You must apply to renew your financial aid each year — on time — or risk losing it! Check your college’s deadlines.

• In its 35-year history, HEOP (Higher Education Opportunity Program), in collaboration with private colleges and universities, has helped more than 27,000 eligible students graduate from college.

The information you supply on your Free Application for Federal Student Aid (FAFSA) is analyzed using a federal formula to assess your family’s financial situation. The analysis will estimate how much you (Student Contribution) and your parent(s) (Parent Contribution) can reasonably contribute toward college costs for the year. This is known as the Expected Family Contribution (EFC).

The colleges you list on your FAFSA will receive your EFC analysis and will put together a “financial aid package” to help you meet your financial need. Financial need is the difference between a college’s annual cost (tuition, fees, room, board, books and supplies, plus an allowance for personal expenses and transportation) and your expected family contribution.

Your packages might include a combination of grants, scholarships, loans and work-study.

Facts about the Expected Family

Contribution (EFC)

• For federal financial aid, your EFC is calculated in the same way at each college and will not change regardless of the price of the education you choose.

• The Parent Contribution for federal financial aid is calculated using a national formula that considers income, taxes paid, family size, savings, certain assets, certain debts, number of children in college and the age of parent(s).

• In most cases, the majority of the EFC comes from your income rather than assets; approximately 2% to 6% of a family’s net worth is considered in the calculation.

• The Parent Contribution is roughly divided by the number of children attending college at least half time.

• Colleges may consider special financial hardships. Document extraordinary circumstances that affect your family’s ability to contribute and submit a written request directly to the financial aid office.

You should always apply for aid. Even if you think you’re not eligible or did not receive aid for a previous year, apply. Financial aid programs and family situations can change. Don’t limit your choices now or in the future.

When you apply for financial aid each college will put together a financial aid “package” or “award” to help you cover all or part of the cost of attendance (tuition, fees, room and board, books, transportation, personal expenses). What your financial aid packages look like will depend primarily on your calculated financial need. Your academic profile and other achievements may influence the size and composition of your package. Most private colleges begin mailing financial aid awards in the spring. Every package will be different.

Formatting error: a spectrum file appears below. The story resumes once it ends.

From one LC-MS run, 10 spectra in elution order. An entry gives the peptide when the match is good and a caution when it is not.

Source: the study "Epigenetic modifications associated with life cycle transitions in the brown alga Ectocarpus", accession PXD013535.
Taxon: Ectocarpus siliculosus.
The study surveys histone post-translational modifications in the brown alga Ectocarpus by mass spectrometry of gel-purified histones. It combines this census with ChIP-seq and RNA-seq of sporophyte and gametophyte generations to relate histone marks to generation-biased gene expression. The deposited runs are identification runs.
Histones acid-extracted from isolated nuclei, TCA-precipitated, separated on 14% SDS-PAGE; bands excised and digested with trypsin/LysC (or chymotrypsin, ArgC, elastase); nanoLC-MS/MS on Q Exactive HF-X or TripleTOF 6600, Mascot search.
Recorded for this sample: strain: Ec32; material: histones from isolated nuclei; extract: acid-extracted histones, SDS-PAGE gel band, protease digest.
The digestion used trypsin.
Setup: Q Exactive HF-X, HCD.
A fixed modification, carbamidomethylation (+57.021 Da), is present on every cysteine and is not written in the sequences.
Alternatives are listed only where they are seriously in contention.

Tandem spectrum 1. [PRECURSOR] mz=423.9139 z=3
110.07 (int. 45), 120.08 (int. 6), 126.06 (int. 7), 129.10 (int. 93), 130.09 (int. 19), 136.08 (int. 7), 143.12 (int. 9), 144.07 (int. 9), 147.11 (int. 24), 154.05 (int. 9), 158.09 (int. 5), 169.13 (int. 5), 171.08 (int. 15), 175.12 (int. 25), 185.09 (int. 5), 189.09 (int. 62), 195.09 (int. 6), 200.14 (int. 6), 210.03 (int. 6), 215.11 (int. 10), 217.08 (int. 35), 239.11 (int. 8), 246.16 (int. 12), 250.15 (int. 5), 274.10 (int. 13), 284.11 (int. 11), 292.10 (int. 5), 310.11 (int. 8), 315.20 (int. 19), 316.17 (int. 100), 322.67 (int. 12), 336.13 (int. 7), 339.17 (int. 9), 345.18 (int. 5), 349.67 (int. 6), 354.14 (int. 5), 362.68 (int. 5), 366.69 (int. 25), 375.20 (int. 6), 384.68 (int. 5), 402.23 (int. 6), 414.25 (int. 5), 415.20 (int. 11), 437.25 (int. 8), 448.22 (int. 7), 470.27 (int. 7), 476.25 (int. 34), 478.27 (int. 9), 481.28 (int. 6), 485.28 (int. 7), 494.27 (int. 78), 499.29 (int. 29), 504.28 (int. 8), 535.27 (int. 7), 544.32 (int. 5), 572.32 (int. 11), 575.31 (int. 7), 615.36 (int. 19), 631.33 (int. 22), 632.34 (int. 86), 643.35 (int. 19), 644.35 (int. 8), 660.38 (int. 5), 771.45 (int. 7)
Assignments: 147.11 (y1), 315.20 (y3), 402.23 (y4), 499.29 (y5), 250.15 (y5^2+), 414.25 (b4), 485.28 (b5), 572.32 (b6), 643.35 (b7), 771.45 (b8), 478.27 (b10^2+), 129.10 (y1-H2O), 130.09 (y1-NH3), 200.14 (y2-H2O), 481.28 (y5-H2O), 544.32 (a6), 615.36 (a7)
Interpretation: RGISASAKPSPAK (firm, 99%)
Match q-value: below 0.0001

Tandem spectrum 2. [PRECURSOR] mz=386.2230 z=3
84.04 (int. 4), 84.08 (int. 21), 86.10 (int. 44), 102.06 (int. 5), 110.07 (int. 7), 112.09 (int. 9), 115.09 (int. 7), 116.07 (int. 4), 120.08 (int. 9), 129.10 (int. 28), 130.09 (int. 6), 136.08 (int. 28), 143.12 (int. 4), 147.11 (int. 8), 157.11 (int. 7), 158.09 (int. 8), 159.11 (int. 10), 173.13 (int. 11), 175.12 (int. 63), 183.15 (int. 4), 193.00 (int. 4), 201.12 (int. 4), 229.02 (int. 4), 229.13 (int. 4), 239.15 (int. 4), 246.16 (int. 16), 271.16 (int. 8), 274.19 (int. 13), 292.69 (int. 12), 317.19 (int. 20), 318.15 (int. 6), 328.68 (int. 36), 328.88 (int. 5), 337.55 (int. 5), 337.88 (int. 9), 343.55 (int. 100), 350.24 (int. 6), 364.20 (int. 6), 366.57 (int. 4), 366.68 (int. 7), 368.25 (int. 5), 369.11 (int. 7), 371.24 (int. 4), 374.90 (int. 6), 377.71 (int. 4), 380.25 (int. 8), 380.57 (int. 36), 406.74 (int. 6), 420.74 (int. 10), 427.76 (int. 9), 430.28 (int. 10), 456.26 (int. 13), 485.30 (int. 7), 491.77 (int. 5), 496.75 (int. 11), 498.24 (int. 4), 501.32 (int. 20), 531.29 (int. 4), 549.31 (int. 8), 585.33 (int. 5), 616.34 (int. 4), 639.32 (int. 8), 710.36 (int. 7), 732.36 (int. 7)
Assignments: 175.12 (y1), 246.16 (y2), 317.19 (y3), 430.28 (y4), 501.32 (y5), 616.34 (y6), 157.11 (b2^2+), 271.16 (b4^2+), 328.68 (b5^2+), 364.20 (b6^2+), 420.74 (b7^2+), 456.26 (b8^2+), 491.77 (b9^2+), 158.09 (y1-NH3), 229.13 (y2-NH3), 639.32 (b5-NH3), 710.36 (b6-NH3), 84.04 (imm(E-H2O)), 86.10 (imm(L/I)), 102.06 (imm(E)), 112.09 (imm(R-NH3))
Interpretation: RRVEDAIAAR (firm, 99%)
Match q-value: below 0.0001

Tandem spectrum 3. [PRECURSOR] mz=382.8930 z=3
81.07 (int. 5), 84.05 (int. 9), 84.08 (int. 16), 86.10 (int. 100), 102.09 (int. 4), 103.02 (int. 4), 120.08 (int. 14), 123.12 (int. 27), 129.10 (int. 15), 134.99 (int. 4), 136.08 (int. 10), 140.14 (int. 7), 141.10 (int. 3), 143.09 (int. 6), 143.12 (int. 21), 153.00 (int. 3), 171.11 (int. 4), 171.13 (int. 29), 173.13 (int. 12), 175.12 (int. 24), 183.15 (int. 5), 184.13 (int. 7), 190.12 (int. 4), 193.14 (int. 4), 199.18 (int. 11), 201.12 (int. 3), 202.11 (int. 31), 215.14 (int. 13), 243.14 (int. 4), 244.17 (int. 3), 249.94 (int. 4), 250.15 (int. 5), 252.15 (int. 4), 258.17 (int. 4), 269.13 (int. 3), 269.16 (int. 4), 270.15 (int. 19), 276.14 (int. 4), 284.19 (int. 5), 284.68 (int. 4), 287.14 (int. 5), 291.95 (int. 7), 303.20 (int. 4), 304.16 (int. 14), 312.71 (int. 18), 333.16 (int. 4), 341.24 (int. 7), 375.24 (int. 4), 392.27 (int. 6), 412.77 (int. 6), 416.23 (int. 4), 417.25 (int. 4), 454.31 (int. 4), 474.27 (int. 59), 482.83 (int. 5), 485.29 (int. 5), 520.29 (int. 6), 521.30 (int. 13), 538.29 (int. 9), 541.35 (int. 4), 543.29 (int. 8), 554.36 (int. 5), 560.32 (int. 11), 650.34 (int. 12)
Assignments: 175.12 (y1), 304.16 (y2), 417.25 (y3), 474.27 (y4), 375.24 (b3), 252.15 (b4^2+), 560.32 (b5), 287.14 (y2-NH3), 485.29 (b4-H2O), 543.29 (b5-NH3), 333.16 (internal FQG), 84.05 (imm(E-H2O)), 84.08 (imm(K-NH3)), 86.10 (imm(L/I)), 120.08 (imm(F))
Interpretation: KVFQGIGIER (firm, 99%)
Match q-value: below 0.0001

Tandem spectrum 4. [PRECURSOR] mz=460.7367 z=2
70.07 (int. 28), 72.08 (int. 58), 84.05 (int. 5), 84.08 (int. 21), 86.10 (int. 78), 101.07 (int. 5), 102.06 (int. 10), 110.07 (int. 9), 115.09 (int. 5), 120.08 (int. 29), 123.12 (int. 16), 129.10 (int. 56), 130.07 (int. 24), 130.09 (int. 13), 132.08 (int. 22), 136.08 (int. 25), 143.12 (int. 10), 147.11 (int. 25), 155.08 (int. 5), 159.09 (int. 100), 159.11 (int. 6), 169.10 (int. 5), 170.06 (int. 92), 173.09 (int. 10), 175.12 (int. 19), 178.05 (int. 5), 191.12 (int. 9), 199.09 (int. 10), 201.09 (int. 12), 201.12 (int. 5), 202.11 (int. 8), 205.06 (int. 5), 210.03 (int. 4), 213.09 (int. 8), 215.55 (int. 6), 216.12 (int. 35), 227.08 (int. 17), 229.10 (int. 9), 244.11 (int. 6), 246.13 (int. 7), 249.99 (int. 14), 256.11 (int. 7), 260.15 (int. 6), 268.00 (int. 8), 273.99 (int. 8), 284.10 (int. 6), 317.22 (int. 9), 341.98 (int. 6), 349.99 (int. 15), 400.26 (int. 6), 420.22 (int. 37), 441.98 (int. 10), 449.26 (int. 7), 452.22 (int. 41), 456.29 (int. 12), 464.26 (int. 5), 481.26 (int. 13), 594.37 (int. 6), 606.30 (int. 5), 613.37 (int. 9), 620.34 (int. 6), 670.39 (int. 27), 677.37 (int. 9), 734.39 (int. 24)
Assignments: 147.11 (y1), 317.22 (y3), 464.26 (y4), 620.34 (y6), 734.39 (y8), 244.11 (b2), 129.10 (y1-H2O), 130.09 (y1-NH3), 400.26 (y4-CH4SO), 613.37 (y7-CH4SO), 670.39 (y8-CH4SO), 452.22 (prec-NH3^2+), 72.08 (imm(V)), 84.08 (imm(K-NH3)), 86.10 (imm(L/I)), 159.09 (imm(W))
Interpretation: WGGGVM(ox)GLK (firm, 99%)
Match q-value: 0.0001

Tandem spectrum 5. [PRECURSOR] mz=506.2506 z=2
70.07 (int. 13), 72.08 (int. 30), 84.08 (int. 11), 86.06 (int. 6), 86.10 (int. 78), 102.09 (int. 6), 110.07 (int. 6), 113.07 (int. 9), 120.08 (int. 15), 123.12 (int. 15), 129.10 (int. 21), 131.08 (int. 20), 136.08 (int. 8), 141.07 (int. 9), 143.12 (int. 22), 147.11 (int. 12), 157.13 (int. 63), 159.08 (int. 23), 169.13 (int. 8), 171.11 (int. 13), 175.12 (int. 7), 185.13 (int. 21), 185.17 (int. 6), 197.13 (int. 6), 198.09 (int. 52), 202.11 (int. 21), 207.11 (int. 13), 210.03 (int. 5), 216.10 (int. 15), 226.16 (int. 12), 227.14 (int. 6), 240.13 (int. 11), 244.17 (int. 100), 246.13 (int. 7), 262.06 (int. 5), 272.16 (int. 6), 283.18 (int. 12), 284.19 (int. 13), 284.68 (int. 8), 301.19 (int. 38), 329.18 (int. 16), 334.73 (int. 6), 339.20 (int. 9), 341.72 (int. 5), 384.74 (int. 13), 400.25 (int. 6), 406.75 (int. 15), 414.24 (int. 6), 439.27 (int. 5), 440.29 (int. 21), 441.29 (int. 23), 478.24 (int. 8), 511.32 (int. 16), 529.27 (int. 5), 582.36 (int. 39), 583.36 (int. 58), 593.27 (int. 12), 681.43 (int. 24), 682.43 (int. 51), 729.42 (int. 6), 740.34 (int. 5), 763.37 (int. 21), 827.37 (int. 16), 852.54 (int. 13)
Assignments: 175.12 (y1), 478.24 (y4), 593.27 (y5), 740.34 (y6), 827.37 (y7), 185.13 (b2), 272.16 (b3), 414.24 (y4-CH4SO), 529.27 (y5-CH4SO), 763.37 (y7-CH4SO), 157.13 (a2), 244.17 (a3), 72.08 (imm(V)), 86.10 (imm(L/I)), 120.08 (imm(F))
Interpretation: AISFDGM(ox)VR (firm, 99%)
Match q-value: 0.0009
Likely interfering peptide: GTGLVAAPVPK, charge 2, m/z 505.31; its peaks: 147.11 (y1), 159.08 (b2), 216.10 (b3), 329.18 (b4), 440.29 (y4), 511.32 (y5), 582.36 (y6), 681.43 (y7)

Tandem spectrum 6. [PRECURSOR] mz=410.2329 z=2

Evaluate your awards, choose the college you will attend, and accept its offer by the stated deadline. Notify all the colleges to which you applied of your final decision. The sample financial aid packages below show different college costs and family income ranges. While these sample packages cover all of the student’s financial need, this does not always occur and will vary from college to college. If a financial aid package does not meet all of your need, your family may wish to consider alternatives.

The New York State Higher Education Services Corp. (HESC) helps hundreds of thousands of students attend colleges and universities in the state each year by offering a wide range of scholarships, grants and loans. For more information, go to

--NYS Tuition Assistance Program (TAP) is the largest need-based state grant program in the nation.

--NYS Aid for Part-Time Study (APTS) is a state scholarship for students attending two or four-year schools part-time.

--NYS Scholarships for Academic Excellence reward high school students with the highest grades.

Today’s news:
Share on TwitterTweet
Share on Facebook

Get our stories in your inbox, free.

Like Brooklyn Daily on Facebook.

Reader Feedback

Enter your comment below

By submitting this comment, you agree to the following terms:

You agree that you, and not or its affiliates, are fully responsible for the content that you post. You agree not to post any abusive, obscene, vulgar, slanderous, hateful, threatening or sexually-oriented material or any material that may violate applicable law; doing so may lead to the removal of your post and to your being permanently banned from posting to the site. You grant to the royalty-free, irrevocable, perpetual and fully sublicensable license to use, reproduce, modify, adapt, publish, translate, create derivative works from, distribute, perform and display such content in whole or in part world-wide and to incorporate it in other works in any form, media or technology now known or later developed.

CNG: Community Newspaper Group